From Me to You
Composer(s) : Lennon and McCartney
Year : 1964
Chords/Tabs: From Me to You
Notes on "From Me To You" (FMTY)
Besides a catchy tune and deceptively complex arrangement, "From Me To You"
(FMTY) has a difficult-to-pigeon-hole musical style; after all, is it rock or
pop ? Blues or skiffle ?
Maybe it's just unmistakably Early Beatles, and with that, I'm only
being whimsical in part. FMTY was their third single, recorded during
the charmed period between the recording and the release of the "Please
Please Me" album. Those tight vocal harmonies with their flashes of
passionate falsetto, the drum fills, the harmonica hook phrase, the personal
pronouns, and so many other details were becoming both trend-setting and
a bit formulaic by that point, and who could really blame them, given the
roll they were so obviously on ?
We've already seen in our earlier studies of the likes of
"Love Me Do", "Thank You Girl",
"Please Please Me", and "I Saw
Her Standing There"
most, if not all, of the specific techniques that come into play in FMTY.
If unique coverage of such techniques per se were our main interest in this
series, we could just as well have skipped this one.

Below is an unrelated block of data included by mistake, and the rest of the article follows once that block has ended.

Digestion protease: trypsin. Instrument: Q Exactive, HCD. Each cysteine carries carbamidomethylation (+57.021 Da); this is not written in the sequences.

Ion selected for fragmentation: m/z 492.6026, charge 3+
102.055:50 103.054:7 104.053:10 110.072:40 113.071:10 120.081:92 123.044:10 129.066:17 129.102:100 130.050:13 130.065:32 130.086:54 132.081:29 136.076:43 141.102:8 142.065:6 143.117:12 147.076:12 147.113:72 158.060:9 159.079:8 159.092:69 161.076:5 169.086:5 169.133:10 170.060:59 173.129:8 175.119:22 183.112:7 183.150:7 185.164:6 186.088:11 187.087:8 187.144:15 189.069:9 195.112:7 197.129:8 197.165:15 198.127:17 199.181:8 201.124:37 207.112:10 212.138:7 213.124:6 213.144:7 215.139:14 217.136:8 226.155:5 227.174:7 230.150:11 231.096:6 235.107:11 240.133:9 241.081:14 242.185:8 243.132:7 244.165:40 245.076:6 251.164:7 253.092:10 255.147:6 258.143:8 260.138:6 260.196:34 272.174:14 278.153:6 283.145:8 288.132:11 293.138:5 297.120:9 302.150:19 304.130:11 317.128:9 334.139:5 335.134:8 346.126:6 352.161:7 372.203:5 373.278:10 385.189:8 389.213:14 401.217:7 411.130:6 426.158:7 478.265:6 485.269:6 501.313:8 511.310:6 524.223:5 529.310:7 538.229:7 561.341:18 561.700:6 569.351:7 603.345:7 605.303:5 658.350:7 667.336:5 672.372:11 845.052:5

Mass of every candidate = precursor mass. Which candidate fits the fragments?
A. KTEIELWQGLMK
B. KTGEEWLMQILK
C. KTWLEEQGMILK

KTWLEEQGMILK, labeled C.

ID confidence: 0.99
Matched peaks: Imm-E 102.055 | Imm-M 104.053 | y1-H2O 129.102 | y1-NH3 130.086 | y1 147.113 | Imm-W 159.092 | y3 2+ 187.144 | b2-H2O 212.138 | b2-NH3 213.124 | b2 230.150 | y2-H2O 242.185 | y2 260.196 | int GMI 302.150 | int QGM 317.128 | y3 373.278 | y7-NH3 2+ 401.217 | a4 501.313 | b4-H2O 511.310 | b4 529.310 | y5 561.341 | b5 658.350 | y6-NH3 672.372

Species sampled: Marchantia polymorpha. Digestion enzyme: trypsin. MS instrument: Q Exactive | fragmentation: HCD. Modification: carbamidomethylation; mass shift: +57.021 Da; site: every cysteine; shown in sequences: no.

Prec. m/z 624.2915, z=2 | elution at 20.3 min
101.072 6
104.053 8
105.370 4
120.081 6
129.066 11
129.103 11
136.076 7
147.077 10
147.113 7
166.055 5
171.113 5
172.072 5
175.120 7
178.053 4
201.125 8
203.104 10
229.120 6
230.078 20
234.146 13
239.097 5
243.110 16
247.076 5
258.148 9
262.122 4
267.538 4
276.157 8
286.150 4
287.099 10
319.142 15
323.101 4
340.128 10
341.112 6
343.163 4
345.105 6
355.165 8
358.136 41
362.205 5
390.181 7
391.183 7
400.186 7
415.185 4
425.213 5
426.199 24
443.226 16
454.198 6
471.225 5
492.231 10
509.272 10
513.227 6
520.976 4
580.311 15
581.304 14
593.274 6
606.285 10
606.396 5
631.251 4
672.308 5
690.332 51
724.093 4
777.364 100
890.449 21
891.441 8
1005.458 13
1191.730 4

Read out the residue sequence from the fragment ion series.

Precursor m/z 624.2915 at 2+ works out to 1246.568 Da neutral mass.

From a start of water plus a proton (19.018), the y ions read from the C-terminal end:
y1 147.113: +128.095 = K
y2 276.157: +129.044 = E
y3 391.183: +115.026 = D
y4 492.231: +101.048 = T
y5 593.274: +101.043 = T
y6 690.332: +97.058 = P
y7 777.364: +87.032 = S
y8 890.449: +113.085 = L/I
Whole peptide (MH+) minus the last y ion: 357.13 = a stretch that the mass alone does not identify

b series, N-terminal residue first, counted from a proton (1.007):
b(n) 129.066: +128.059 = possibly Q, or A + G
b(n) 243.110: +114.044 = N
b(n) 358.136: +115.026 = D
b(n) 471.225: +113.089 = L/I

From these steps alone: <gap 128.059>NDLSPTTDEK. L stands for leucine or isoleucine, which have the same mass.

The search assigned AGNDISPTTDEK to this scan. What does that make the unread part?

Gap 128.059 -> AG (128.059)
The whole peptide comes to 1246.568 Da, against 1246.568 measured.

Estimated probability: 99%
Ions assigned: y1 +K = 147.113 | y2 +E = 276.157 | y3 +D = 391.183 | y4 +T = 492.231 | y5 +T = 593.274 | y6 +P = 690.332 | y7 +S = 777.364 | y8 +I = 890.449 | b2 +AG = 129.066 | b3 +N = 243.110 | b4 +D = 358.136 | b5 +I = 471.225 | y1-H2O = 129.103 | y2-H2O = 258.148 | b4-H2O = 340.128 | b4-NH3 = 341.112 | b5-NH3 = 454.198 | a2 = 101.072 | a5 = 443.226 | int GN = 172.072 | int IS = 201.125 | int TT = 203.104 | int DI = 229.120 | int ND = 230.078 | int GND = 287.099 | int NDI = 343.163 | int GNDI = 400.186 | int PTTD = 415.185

But, if anything, the fact that the songs in this first crop of their originals
are still so different from each other in mood and manner, in spite of the
relatively restricted compositional vocabulary with which they were written
makes them all the more extraordinary. The image comes to mind of
master chefs, capable of producing an astonishing variety of dishes from a
small, fixed list of ingredients.
So come 'head; this one's "got (almost) everything that you want"!
The short eight-measure verse creates an overall time scale of modest
proportions even though the form is paradoxically quite sprawling, with two
bridges, a double verse in the middle, and both intro and outro:
Intro -> Verse -> Verse -> Bridge -> Verse -> Verse (solo) ->
Bridge -> Verse -> Outro (w/complete ending)
The irony of the short length versus long form will seem sharper if you recall
that in form, FMTY is identical to ISHST.
The prominence given to the I-vi chord progression in FMTY is something fairly
widespread among the early L&M originals. Similarly, the gratuitous dominant
seventh on F in measure 5 of the verse ("gratuitous" to the extent that it
doesn't actually function as a dominant seventh but merely comes along for
the spice it adds), and the augmented triad in the bridge are also fairly
typical L&M chord tricks. There are, however, a few more novel details